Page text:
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IRS Provides More Flexibility for Qualified Opportunity Funds in the Wake of COVID Crisis

In the wake of the COVID Crisis, on June 4, 2020, the IRS issued Notice 2020-39.  The Notice provides much-needed relief for taxpayers investing or considering investing in Qualified Opportunity Funds (“QOFs”).

Under section 1400Z-2, taxpayers have 180 days to reinvest gains from the sale of property in a QOF and defer gains from income tax. Notice 2020-39 allows taxpayers who sold property and realized gains between October 1, 2019 and March 31, 2020 to reinvest such gains in a QOF by December 31, 2020 and benefit from the provision’s tax deferral. Taxpayers must file a completed Form 8997 and 8949 with a timely filed Federal income tax return (including extensions) or amended Federal income tax return for the taxable year in which the gain would otherwise be recognized without a QOF reinvestment.

Under section 1400Z-2, a QOF must certify each year that it holds at least 90% of its assets in qualified opportunity zone (“QOZ”) property as determined by an average of (a) the percentage of QOZ property the QOF holds on the last day of the first 6-month period of its taxable year, and (b) the percentage of such QOZ property the QOF holds on the last day of its taxable year. If it fails to meet this requirement, the QOF must pay underpayment reporting penalties for every month its QOZ investments are below the 90% threshold. The Notice waives penalties for QOFs that fail to meet this 90% asset test in 2020 and therefore allows more time for recently formed QOFs to make such investments.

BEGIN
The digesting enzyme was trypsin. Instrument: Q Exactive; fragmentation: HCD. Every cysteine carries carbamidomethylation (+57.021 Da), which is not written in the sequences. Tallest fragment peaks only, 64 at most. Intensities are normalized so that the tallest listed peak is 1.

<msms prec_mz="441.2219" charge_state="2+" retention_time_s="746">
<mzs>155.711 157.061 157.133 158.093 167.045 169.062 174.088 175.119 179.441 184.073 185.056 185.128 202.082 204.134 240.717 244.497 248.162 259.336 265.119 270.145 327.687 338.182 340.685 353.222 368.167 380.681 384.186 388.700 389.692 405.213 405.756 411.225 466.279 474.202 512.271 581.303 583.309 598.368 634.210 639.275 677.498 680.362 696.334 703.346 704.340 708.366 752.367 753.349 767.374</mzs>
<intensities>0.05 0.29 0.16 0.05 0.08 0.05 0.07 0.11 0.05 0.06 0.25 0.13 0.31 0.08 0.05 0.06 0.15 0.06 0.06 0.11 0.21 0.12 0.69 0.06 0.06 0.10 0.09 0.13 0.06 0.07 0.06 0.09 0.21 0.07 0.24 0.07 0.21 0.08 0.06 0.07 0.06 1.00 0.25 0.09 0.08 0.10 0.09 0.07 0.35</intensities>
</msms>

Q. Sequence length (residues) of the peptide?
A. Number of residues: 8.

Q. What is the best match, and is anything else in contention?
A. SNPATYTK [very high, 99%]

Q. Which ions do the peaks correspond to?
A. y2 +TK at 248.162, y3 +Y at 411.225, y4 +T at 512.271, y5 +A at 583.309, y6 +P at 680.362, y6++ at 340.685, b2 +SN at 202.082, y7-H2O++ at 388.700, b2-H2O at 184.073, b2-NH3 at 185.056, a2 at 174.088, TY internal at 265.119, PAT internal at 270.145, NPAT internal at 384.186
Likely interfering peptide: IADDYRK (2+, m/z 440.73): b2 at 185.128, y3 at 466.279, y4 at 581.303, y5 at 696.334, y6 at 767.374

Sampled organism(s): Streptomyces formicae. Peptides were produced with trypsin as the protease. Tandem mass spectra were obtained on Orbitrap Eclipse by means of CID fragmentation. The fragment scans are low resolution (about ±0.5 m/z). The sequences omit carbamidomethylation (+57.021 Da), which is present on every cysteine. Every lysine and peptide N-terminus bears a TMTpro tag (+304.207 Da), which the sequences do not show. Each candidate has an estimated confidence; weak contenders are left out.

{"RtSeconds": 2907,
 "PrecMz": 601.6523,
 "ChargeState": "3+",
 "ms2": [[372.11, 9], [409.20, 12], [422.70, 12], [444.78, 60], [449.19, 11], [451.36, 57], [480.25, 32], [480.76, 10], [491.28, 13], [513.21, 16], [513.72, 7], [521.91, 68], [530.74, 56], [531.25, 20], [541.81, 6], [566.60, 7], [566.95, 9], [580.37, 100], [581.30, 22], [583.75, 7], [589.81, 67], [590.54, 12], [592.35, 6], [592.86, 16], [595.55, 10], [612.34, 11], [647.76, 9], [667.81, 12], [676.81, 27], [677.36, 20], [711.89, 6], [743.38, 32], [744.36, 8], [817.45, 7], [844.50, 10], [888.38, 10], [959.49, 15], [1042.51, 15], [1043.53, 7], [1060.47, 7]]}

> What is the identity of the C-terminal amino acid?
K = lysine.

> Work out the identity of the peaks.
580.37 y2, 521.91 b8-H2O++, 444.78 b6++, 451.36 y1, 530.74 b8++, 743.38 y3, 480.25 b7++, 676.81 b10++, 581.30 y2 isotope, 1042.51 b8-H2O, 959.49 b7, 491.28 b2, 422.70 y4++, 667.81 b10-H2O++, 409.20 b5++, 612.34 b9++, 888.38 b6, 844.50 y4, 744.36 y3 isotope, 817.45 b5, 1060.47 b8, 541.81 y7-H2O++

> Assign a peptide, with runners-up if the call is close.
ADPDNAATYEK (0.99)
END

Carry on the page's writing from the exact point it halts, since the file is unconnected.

Section 1400Z-2 requires a QOF to commence the use of business property in a QOZ or substantially improve the QOZ acquired property. To substantially improve the QOZ property, the QOF must, during the 30-month period beginning after the date of the property’s acquisition, invest an amount equal to the QOF’s original acquired basis in the property. The Notice tolls the 30-month substantial improvement period during the period beginning on April 1, 2020 and ending on December 31, 2020. Therefore, QOFs that acquired QOZ property in 2019 and 2020 have up to an additional 8 months to substantially improve the acquired property.

To qualify as a QOZ business, under Treasury Regulations to section 1400Z-2, less than 5% of the average of the aggregate unadjusted bases of a QOF’s property can be attributable to “nonqualified financial property” (e.g., cash and cash equivalents). A QOF may hold an unlimited percentage of its assets in cash and short-term instruments, however, if it meets a regulatory “working capital safe harbor.” Under the safe harbor, the business must keep a written schedule showing expenditure of the working capital assets within 31 months from receipt of the assets that can be extended to a maximum of 62 months.

The Notice states that as a result of the emergency declared by President Trump on March 31, 2020 regarding COVID-19, all QOZ businesses covered by the working capital safe harbor before December 31, 2020 now will receive up to 24 additional months to expend working capital assets. Therefore, a QOZ business with 2020 working capital assets will have up to 86 months to expend these assets.

The section 1400Z-2 Treasury Regulations provide that if a QOF sells property in a QOZ, it has 12 months to reinvest the property without triggering gain. Notice 2020-39 provides that any QOF that has sold property and its 12-month reinvestment period included January 20, 2020 (the date of the disaster identified in President Trump’s Major Disaster Declarations), will receive up to an additional 12 months to reinvest the proceeds in QOZ property.

With the above allowances, Notice 2020-39 provides added incentives to taxpayers considering expanding investments in Qualified Opportunity Zones in the coming year.

Categorized: Taxes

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